Have a seat, The first act is beginning.!
Can you imagine New York without Carnegie Hall? Probably not. But in 1960, its owners were ready to demolish Andrew Carnegie's shrine to music to make way for a new skyscraper. Violinist Isaac Stern almost single-handedly saved the world's most famous concert hall from becoming merely a fond memory. From the time it opened in 1891 (with Tchaikovsky conducting the inaugural concert) the 2,804-seat landmark has been synonymous with the greatest musicians of the 20th century, from Arturo Toscanini, Marian Anderson and Vladimir Horowitz to Ella Fitzgerald, Frank Sinatra and the Beatles.
Carnegie's acoustics are legendary, though some feel the sound was compromised after much-needed renovations were completed in 1986. (A concrete slab under the stage, discovered in 1995, didn't help matters and was later removed.) Once you get past the claustrophobic lobby, you're in for a visual and sonic treat. On the walls are photos and letters from famous composers, singers, instrumentalists and conductors. The seats are plush and the gilded décor ravishing. Even if a performance does not live up to your expectations, a visit to Carnegie always does.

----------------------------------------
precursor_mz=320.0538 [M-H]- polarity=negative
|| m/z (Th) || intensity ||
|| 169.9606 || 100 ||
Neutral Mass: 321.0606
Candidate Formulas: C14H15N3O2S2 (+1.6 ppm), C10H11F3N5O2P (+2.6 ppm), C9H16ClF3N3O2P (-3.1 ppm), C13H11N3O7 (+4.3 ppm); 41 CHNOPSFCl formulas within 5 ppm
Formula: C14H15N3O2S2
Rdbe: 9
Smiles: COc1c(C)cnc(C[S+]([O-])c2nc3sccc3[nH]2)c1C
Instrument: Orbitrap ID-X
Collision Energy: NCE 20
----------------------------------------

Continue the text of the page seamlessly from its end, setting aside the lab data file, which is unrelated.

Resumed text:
During intermission, instead of squeezing into the lobby or the Cafe Carnegie, stop by the Rose Museum on the First Tier level, where interesting music-related exhibits give you a taste of the hall's illustrious history. On the same level are another cafe, the Rohatyn Room, and a gift shop. But beware: The shop is even more claustrophobic than the lobby. Ira Rosenblum